Wednesday, November 23, 2005

Missing service?

I wanted to write about something I couldn't find on the Web: a language recognizer. You paste a few sentences, and it tells you what language they are in.

Of course, I wasn't looking hard enough. [language identifier] led me to a service that does what I want, courtesy of Xerox.

Thursday, November 10, 2005

Soviet computer industry

Few tidbits from a presentation by Alexander Galitsky that I wanted to write down:
  1. The Soviet industry was pretty advanced, but most of it was for space and defence. If you are building a computer for a space station, you don't need to mass-produce a chip: just a few good ones will do. Radiation-hardening is important though.
  2. In later stages they mostly used reference designs available from the libraries, although some people present still believed they copied chips layer-by-layer.
  3. Initially there was a lot of original research, but then there was a decision to just copy IBM. "No one gets fired for buying IBM" worked in Soviet Union too! (Only s/buying/stealing/)
  4. They copied chip designs because they didn't want to invest in software! I thought the hardware was the bottleneck, but apparently no.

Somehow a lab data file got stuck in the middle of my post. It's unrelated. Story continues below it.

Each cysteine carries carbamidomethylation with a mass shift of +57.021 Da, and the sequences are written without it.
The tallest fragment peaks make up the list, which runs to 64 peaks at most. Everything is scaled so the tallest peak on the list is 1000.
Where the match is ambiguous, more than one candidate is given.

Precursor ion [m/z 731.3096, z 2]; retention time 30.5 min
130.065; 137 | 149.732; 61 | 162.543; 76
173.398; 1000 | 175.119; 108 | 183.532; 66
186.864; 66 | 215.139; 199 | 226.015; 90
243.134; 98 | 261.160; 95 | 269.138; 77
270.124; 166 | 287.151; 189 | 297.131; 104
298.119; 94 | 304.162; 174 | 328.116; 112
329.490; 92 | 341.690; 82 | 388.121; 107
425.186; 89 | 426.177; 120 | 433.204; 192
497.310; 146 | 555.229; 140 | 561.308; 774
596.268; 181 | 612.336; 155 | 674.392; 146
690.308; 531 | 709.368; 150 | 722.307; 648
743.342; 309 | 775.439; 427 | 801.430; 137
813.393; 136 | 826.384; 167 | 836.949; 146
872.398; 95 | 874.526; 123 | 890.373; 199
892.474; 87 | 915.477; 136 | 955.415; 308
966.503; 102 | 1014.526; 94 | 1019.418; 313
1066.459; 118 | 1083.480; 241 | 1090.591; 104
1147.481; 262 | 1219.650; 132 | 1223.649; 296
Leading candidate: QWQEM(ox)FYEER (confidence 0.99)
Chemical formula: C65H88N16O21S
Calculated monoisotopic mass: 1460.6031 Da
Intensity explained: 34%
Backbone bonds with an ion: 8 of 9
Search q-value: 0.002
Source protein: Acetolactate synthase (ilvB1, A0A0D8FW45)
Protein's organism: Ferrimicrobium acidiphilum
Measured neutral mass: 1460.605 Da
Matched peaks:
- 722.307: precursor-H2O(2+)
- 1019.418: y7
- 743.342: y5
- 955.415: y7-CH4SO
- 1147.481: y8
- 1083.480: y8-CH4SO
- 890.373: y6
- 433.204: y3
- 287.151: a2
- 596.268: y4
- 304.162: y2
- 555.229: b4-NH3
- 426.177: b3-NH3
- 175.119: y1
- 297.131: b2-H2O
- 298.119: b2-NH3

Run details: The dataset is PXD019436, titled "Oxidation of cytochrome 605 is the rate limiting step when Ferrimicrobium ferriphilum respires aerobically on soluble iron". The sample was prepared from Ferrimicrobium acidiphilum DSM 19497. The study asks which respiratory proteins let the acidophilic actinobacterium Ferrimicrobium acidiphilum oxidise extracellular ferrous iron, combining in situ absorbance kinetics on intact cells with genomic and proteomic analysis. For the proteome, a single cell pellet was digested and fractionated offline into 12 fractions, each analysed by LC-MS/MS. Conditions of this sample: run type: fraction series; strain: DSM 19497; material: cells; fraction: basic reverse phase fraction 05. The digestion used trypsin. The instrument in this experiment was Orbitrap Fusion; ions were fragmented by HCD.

5. The language of choice of the Soviet space and defense indsutry was Modula-2.
  6. In 1980s some portion of Soviet defense network standardized on Unix and TCP/IP.
Don Knuth asked two questions; the second one was about mass storage.

Earth Rotation Service

Americans want to abolish the leap second:
Among those upset by the idea is Daniel Gambis who works for the intriguingly named Earth Rotation Service. His job is to decide when to add a leap second.
Of course he is upset: his job is threatened.

Sunday, November 06, 2005

Zelenograd, the Soviet Silicon Valley

An interesting lecture at the computer history museum:
Author and BioCentury Publications Senior Editor Steve Usdin tells the fascinating story of two American engineers, Joel Barr and Alfred Sarant, who were recruited into espionage by Julius Rosenberg, and, driven by ideology, evaded the FBI and escaped to carry on their work on behalf of the Soviet state. Barr and Sarant rose to the pinnacle of power in the Soviet establishment and managed the building of the postwar modern Soviet military machine and microelectronics industry.
Fittingly it's on November 7th—the anniversary of the Soviet Union. (via sfbayarea_ru)

Wednesday, November 02, 2005

Why you can't fix the WWW.

If you are involved in web development, you should read about five paradoxes of the web.

(via Evhead)